Channeling Tommy

This blog is a big fan of Thomas Friedman (Friedman has his own category with six posts). So I would like to share a bit from this article by Norman Solomon which attempts to synthesize Friedman’s brain waves [hat tip: Ashok Bardhan]:

Speaking of war: I cheered the invasion of Iraq and kept applauding for a long time afterward. I lauded the war effort as glorious and noble — and, on the last day of November 2003, I even likened the U.S. occupation of Iraq to the magnanimity of the Marshall Plan.

And if U.S. troops had been able to kill enough Iraqi troublemakers early enough to quell the resistance, I would have remained an avid booster of the war. There’s no business like war business — that’s why I recycled my clever slogan “Give war a chance” from the 1999 air war on Yugoslavia to the 2001 military assault on Afghanistan.

But I like winning. That’s why I kept praising Defense Secretary Donald Rumsfeld when he looked like a winner, and now I keep deploring him because he looks like a loser.

Overall, I get to boil down the world to metaphors of my own choosing. If I were one of the anti-corporate-globalization people and I used the same kind of simplistic metaphors, I’d be the object of derision and scorn. But I’m not — so get used to it!

Never let it be said that leading U.S. pundit Thomas Friedman has to live with the consequences of his punditry. I think great thoughts, and I’m seriously glib about them, and that should be more than enough if the world is smart enough to grasp the opportunities that are low-hanging fruit of the digital age. I can’t expect everyone to get it, but at the very least they should try.

8 thoughts on “Channeling Tommy

  1. Aditya Athalye Tuesday October 24, 2006 / 11:21 am

    i don’t know why you even bother with this guy… one was forced to drop the book that flattened the world like hot coals upon a glance at the contents and a riffle through the pages… else one would have passe’d out too…


  2. abey Tuesday October 24, 2006 / 1:07 pm

    gork! rotflmao!


  3. Guru Gulab Khatri Tuesday October 24, 2006 / 9:55 pm

    I was never a friedman fan.
    But his critique from the braindead retrogressive.
    Given a binary selection I would pick friedman over the likes of solomon.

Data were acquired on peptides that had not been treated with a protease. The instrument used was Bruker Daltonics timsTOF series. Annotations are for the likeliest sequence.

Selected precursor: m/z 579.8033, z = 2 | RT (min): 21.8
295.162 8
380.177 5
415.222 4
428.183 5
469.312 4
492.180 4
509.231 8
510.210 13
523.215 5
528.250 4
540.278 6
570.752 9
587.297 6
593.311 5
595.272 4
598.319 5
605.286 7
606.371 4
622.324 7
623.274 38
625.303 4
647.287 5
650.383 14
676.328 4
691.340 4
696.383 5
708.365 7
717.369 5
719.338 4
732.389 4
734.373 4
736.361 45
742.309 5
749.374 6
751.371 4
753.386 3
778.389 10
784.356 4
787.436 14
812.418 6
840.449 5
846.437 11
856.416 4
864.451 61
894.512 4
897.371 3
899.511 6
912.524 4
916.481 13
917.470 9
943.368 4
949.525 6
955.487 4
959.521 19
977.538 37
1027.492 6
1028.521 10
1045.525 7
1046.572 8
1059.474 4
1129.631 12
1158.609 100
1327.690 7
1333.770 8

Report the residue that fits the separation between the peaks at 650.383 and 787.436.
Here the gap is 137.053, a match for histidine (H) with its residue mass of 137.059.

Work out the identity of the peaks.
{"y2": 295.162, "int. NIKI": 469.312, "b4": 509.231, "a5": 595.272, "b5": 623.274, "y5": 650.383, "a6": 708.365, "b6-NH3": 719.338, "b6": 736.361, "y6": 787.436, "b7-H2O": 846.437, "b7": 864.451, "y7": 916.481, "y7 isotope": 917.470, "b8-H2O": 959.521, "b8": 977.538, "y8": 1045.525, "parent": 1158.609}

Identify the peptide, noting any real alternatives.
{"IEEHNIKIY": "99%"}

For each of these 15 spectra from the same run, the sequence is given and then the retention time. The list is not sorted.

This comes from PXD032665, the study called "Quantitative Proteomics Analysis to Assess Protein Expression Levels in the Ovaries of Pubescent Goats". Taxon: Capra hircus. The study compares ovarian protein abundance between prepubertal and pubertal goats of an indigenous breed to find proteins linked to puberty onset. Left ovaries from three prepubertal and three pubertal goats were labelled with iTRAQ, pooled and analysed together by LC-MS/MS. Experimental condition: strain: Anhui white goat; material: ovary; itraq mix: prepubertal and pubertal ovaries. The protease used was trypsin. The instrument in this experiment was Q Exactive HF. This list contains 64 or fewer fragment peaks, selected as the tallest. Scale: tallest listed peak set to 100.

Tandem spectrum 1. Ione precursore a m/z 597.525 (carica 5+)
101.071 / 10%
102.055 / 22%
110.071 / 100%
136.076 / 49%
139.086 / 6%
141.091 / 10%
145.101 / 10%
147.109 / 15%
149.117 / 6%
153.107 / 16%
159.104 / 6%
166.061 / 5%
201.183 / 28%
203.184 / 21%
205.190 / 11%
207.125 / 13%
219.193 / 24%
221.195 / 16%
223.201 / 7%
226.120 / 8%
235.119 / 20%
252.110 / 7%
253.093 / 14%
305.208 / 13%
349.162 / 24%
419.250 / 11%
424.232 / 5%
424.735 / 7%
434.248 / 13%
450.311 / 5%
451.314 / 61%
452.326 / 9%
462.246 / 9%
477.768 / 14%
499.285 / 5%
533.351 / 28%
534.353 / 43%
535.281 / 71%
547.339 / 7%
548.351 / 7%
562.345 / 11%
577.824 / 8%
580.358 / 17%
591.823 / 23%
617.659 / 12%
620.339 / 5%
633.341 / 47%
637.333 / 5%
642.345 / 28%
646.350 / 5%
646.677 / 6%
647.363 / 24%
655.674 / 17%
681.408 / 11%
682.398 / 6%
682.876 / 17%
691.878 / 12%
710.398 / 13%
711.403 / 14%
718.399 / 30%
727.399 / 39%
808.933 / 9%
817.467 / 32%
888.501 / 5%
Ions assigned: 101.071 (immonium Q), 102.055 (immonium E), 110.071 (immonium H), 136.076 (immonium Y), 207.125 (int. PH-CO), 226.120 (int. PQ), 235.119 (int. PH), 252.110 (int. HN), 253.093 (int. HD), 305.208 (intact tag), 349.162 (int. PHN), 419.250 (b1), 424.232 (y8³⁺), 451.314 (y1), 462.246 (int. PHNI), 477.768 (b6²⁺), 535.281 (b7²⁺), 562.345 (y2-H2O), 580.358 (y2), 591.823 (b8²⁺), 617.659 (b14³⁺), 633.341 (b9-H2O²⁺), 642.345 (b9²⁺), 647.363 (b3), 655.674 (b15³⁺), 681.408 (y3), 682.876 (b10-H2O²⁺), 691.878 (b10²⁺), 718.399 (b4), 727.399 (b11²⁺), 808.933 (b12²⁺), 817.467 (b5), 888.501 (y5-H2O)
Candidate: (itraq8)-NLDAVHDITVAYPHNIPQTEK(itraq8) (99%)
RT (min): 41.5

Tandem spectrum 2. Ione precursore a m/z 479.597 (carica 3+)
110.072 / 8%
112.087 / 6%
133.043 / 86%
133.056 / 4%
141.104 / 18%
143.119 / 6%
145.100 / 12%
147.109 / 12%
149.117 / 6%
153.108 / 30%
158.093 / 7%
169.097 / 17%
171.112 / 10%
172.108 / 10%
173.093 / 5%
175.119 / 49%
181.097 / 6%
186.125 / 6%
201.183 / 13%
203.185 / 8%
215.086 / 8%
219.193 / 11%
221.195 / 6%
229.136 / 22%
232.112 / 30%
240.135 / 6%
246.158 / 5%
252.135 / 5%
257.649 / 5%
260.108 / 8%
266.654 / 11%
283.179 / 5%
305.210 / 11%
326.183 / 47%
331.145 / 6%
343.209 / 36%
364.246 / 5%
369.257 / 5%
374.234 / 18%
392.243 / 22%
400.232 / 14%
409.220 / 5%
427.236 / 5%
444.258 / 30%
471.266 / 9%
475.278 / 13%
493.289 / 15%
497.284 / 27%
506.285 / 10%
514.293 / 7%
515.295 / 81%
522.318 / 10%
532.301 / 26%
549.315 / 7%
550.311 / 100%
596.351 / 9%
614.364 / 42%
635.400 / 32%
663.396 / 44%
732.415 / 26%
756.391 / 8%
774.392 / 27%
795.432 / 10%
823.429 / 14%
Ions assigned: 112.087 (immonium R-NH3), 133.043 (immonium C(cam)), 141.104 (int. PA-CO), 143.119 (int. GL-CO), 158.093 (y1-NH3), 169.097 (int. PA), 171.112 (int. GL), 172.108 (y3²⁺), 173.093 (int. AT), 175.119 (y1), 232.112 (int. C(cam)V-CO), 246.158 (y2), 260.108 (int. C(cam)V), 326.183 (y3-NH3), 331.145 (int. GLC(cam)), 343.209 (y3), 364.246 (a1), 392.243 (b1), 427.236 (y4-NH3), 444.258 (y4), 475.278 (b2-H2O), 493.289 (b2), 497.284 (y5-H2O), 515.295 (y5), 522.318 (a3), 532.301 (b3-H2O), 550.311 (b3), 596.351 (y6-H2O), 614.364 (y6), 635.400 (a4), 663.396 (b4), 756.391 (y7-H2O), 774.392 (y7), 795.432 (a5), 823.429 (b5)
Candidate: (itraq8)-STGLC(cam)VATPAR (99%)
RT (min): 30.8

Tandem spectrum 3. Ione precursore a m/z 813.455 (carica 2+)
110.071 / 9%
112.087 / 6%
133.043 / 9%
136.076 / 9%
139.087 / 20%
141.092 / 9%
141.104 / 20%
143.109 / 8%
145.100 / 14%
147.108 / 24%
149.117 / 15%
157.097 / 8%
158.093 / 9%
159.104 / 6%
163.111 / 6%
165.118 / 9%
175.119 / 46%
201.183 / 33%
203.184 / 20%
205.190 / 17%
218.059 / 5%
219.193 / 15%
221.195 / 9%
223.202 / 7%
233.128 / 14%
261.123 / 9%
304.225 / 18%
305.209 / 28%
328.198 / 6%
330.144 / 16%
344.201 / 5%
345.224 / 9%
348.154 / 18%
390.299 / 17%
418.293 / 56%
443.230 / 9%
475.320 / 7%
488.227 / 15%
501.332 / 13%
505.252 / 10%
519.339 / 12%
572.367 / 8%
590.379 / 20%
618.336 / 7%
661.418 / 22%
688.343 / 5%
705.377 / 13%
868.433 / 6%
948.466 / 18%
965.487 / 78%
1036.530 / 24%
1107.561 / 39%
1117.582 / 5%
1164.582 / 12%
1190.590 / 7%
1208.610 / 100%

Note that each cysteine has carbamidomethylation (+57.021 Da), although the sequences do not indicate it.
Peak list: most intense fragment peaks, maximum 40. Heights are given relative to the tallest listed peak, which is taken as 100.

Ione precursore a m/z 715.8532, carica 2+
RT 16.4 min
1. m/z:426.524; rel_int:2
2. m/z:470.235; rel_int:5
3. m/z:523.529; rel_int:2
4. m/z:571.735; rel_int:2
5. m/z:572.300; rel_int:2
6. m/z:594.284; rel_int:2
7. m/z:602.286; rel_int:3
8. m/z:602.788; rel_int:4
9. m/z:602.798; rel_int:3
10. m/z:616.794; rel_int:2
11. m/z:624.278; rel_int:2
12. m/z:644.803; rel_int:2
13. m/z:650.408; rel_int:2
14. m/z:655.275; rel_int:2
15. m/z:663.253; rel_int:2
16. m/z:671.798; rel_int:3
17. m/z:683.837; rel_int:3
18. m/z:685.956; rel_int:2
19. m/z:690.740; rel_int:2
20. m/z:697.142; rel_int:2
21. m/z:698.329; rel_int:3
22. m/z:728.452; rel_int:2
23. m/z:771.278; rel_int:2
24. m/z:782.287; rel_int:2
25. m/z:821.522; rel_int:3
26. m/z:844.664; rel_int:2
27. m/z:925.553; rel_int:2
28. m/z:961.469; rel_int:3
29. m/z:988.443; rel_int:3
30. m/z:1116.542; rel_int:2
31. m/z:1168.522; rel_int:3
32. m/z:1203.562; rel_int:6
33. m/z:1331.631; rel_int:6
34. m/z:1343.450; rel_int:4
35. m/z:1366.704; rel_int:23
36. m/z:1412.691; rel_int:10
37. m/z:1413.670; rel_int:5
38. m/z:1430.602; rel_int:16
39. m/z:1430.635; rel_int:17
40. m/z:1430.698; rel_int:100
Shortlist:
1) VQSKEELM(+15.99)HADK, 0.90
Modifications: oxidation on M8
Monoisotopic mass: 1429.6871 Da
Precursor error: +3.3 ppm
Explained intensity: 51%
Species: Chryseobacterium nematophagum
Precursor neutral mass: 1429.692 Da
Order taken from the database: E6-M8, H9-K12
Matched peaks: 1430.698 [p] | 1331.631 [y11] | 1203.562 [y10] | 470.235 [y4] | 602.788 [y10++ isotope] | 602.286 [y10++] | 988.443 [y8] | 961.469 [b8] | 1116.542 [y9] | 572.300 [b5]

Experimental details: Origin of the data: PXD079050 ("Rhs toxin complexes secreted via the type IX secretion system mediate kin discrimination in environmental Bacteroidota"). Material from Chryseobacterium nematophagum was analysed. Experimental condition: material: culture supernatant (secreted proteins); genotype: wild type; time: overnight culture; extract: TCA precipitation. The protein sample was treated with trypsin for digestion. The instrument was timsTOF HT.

Solomon’s criticism reminds me of similarly banal but more intersting critique I had read from fatty glutton vandana shiva, and the bloke Varadarajan from the hindu newspaper. Again in a binary world I find my self allied on friedmans side.


  4. Jyoti Iyer Wednesday October 25, 2006 / 8:47 am

    What a crazy-ass idiot , Friedman I mean.



  5. Devang Wednesday October 25, 2006 / 6:18 pm

    Friedman’s The Lexus and the Olive Tree was good reading for my sophmore year in High School. It was good to read about globalization back then. It’s been downhill since then for Friedman, I’m afraid. He’s still stuck to the same point, even though we know much more about the realities of WTO sanctioned globalization. His original “thesis” is still right, but he’s added little new since then. Of the NYT op-eder’s, my favorite’s been Krugman since atleast 2000 by a long shot. Nothing beats a real economist who can actually write in today’s world.

    For being a middle-eastern expert, by way of his studies and career, he certainly has been more wrong than others about the Iraq war (others who hail from both the right and the left side of the political spectrum). Iraq was a mess to begin with, and by almost all sensible standards it’s worse now. I’ll be thinking twice about reading an optimist like Mr. Friedman when it comes to that part of the world.


  6. John Thursday October 26, 2006 / 4:55 pm

    i read his book the world is flat. Though book was good to read, i don’t fully agree with him


  7. Guru Gulab Khatri Friday October 27, 2006 / 12:55 am

    Regarding “Iraq was a mess to begin with, and by almost all sensible standards it’s worse now.”
    That is absolutely bullshit.
    Take for eg the very existance of communist party of Iraq, as well as athiest association in iraq.
    Now i dont agree with communists, but the point is under the previous system no organization could exist without the cliques approval.
    Iraq’s biggest problem is that US wasnt forceful in shutting up or killing Al-Sadr as it had been when killing saudi backed insurgents (who for the most part were noniraqi).
    The other issue is OIL. What %age of oil revenue will go to centre,state and district governments is what the killing is all about.
    Either way It is a really hard sell for someone to convince a rational person that iraq is worse off as the result of US invasion.
    The comparison to vietnam etc are way off.
    Where in iraq has there been a carpet bombing by US?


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